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UPDATED at 11:15 a.m. Wednesday with information from medical examiner

A mother of a 1-year-old boy found dead in the family's van apparently went to pick up her son from day care late Monday afternoon only to discover that she had never dropped him off there that morning.

The boy apparently had been left in the vehicle for hours.

That's the account pieced together from day care officials and police in the death of the boy, identified Tuesday night as Tate Mitchell.

An autopsy was performed Tuesday afternoon. But Dr. Mary Case, the St. Louis County medical examiner, on Wednesday said that her office hasn't determined if the baby's death was heat-related.

"We have to do some further investigation before we can say whether it is heat," Case said in an email.

Police said officers from the South County precinct were called to Casa Dia Montessori for a “sick case” about 5 p.m. Monday. Tate was enrolled at the school's day care, at 610 Kinswood Lane in South County, near Interstate 255 and Telegraph Road.

But the boy was already unresponsive when he arrived there in his mother’s van at 4:55 p.m. Monday. 

Donna Tilley, director of Casa Dia Montessori day care, said that “once the mother realized he was unresponsive in her van,” the child was brought inside the day care. They performed CPR to try to revive him and called 911.

“The comments of the call were that a baby was left in a vehicle since the morning and was not breathing,” St. Louis County police Sgt. Shawn McGuire said in a statement. The boy was taken to St. Anthony’s Medical Center, where he was pronounced dead.

Tate lived in the 5000 block of Ivondale Lane, in South County.

Detectives in the St. Louis County Police Department’s Bureau of Crimes Against Persons are handling the investigation.

Tilley, the day care director, cried as she read to a Post-Dispatch reporter a statement from Rick Deeba, president of Casa Dia Montessori-Kinswood.

“All of our hearts are so saddened by this tragedy,” Deeba’s statement said. “And we grieve with this family at the terrible accidental loss of this child. Please keep them in your thoughts and prayers.”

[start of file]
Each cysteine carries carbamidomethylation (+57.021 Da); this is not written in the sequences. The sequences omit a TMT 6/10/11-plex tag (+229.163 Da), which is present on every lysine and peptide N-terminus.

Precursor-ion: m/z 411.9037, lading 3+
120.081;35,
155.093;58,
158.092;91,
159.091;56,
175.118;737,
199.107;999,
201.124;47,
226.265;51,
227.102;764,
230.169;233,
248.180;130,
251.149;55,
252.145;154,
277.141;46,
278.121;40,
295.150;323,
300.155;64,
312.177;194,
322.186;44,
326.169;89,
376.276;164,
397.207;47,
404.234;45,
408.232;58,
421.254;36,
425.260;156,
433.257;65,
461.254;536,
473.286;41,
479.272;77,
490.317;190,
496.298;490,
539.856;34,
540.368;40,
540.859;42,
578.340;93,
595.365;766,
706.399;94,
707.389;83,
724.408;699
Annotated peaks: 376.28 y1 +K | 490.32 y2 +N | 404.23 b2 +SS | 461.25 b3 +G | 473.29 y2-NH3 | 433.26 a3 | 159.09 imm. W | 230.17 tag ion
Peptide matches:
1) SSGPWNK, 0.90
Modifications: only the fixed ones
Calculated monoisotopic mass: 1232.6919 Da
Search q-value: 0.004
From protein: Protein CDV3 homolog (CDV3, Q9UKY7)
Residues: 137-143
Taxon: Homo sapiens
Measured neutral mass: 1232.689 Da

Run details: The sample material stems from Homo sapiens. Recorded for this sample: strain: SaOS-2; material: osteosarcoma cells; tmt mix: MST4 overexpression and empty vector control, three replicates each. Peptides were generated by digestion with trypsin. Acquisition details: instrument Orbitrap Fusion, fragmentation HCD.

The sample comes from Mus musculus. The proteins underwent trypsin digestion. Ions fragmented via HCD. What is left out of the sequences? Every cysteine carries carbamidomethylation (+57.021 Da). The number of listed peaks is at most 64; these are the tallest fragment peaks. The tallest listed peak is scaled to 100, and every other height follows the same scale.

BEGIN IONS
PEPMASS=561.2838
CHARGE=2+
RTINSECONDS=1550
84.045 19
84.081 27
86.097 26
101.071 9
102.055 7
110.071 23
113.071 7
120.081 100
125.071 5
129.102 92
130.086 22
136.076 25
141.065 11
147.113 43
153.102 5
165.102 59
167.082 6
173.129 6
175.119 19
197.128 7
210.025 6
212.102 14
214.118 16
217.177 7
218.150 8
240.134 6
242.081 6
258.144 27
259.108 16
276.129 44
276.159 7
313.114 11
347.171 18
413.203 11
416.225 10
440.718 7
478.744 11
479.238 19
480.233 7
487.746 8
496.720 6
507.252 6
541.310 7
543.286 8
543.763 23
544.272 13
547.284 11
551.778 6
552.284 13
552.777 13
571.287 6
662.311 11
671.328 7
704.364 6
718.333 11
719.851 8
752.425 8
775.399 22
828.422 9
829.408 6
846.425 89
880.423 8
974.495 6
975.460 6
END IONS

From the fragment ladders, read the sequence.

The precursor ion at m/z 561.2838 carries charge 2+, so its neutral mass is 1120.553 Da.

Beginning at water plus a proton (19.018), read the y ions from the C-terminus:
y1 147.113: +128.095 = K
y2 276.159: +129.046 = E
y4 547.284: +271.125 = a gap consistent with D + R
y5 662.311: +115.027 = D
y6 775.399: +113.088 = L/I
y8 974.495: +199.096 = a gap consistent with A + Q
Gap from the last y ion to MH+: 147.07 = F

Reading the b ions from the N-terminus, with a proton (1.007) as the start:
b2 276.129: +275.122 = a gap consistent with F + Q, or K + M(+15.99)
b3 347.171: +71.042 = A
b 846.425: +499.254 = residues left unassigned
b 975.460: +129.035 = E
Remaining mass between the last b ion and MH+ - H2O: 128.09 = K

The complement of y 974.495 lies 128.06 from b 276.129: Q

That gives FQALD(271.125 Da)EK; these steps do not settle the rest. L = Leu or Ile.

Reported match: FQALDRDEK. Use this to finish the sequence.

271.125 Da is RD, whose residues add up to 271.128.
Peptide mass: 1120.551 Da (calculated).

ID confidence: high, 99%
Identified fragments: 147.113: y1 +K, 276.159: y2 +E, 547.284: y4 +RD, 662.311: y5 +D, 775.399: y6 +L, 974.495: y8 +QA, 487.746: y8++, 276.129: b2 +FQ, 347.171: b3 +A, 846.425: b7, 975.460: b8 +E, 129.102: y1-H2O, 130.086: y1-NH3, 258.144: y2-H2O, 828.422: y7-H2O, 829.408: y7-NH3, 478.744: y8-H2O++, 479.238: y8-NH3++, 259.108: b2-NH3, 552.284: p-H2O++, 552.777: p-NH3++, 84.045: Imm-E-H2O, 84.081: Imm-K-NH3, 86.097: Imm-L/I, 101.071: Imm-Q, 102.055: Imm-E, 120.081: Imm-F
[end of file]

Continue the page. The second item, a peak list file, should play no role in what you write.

The woman has older children, but Deeba told the Post-Dispatch the 1-year-old boy was the only child from that family who attended the day care facility. The mother apparently arrived at the day care facility at the end of the day to pick up her son, not realizing she hadn't dropped him off.

"The first time we saw her and her child was at 4:55 p.m.," Deeba told the Post-Dispatch.

Deeba said that surveillance cameras are mounted inside and outside the building. He is certain of the 4:55 time because that is when the computers clocked the mother’s check-in, Deeba said.

Deeba also said the day care facility has emergency policies in place that were implemented. He didn't elaborate on what those policies are. He added, "Calling the parents when children don't arrive is not our policy due to too many fluctuating schedules."

Child heat deaths on the rise

The high temperature for St. Louis on Monday was 79 degrees at 2:19 p.m., according to the National Weather Service. While that temperature doesn’t seem extreme, the heat inside a car can rise rapidly.

The circumstances of the child’s Monday death aren’t clear. But at 80 degrees parked in the sun, the average temperature inside a car is 19 degrees higher than the outside air temperature after 10 minutes, according to Jan Null, adjunct professor of meteorology at San Jose State University. After another 10 minutes, it goes up 10 more degrees. After an hour it would be up 43 degrees, to 123 degrees.

This year in the United States, 37 children have died after being left in hot cars, according to Null, who keeps such statistics.

Null said last year there were 39 deaths of children left in cars that got too hot; 37 is about average for an entire year. The highest since records have been kept was in 2010 with 49 deaths.

Null said the deaths started rising in the mid-1990s. Null said one factor for the increase is that children were moved into the back seats away from the airbags and often in rear-facing car seats.

Other factors may be parents distracted by cellphones and busier schedules.

He said 17 percent of the children died after a parent left the child purposely in the car while they did things such as run errands, go to a casino or go to work.

The St. Louis area has seen several heatstroke deaths of children left in vehicles in recent years. Two of the cases show the extremes in how authorities viewed the parent’s responsibility.

In 2007, a pediatrician and her husband had started a new morning routine the day they left their 7-month-old baby girl in a hot car. The mother apparently thought her husband knew to take the baby to the day care center on the medical school’s campus. The father told police he didn’t see the baby in the back seat.

The temperature outside topped out at 95 degrees that day. Experts said the car’s interior could have reached 140. The St. Louis circuit attorney’s office never charged either parent with a crime.

In June 2013, the father of 23-month-old boy from O’Fallon, Ill., was charged with involuntary manslaughter and two counts of endangering the welfare of a child after the boy was found dead in a car.

The outside temperature was about 90 degrees. Authorities say the father had loaded the child into the car about two hours earlier, then returned inside the home and passed out drunk. He pleaded guilty and was sentenced to four years in prison.

Kim Bell is a reporter for the St. Louis Post-Dispatch.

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